parid0932 | Fri, 07 Feb 2003 17:05:41
parid0026 reads: A topic map graph consists of nodes and arcs. In a well-formed topic map graph, every arc is a typed, oriented connectedness of two nodes, and every node is one of the two endpoints of zero or more arcs. parid0932 reads: This RM4TM uses the neologism "connectedness" in order to avoid implying that TM Applications must be implemented in such a way that arcs are represented as a data structure. For example, The arc abstraction can be fully honored by the property values of the nodes that serve as its endpoints. parid0209 reads: In order to maintain the integrity of merged topic maps, it is necessary to establish a common structure for all assertions. In this RM4TM, the decisions as to which aspects of the structure of assertions should be "reified" as nodes, and which aspects should remain "unreified" as arcs, were made by distinguishing between the aspects of assertions that are substantive with respect to the relationships that they assert (and that could conceivably, therefore, need to become role players in other assertions about those relationships), as opposed to the aspects of assertions that nobody would want to make other assertions about unless they were discussing the design of assertions in general. In the structure of assertions set forth in this RM4TM, the former aspects are represented by a-nodes and c-nodes, while the latter aspects are represented as the four types of arcs (the "eight forms of connectedness")
reform to remove all references to "connectedness" and replace with relationship/s.
The "neologism" of connectedness appears to serve two purposes: 1. to not necessitate a data structure in a TM Application and, 2. to distinguish between "aspects of the structure of assertions" (I read as "subjects") that are nodes and those that are arcs. The notion of relationship works as well, provided it is stated that the relationships represented by arcs have no subjects, unless reified as nodes, and the relationships represented by nodes do have subjects. Seems simpler to define the distinction once and to not coin unfamiliar terms to make the distinction. (On the data structure question, simply make the statement that arcs do not imply any particular data structure.) (Note the term "connectedness" 24 times in the text, at parid0026, parid0932, parid0506, parid0907, parid0058, parid0056, parid0061, parid0063, parid0065, parid0067, parid0069, parid0071, parid0073, parid0075, parid0076 (twice), parid0908, parid0910, parid0909 (four times), parid0146, parid0209.) I will be submitting separate comments on each of these paragraphs with suggested new language.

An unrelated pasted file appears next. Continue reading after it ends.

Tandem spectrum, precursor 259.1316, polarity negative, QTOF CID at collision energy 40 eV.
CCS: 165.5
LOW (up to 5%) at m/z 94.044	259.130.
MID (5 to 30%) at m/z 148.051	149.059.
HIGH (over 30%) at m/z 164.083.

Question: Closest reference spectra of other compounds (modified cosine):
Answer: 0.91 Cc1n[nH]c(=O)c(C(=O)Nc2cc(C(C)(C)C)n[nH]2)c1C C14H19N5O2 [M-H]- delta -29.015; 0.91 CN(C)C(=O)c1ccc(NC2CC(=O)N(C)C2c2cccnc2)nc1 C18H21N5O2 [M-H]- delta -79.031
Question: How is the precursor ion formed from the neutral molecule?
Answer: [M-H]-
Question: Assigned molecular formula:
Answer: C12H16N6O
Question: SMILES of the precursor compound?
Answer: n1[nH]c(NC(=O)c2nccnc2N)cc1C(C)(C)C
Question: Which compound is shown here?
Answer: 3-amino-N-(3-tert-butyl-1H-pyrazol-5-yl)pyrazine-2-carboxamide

parid0932 | Fri, 21 Feb 2003 16:13:01
Neologisms are to be avoided like the plague. I'll vote against this document when it comes up in ANSI if this sort of stuff continues in it.
parid0932 | Tue, 25 Feb 2003 17:04:28
This RM4TM uses the neologism "connectedness" in order to avoid implying that TM Applications must be implemented in such a way that arcs are represented as a data structure. For example, The arc abstraction can be fully honored by the property values of the nodes that serve as its endpoints.
If there is no data structure implied, let's just say that, full stop. Besides, this should be in the TM Application section, reason for the strike. Suggested new language at appropriate location: The topic map graph does imply any data structure for TM Applications. The requirements for a TM Application may be meet using any data structure that the TM Application implementer deems appropriate.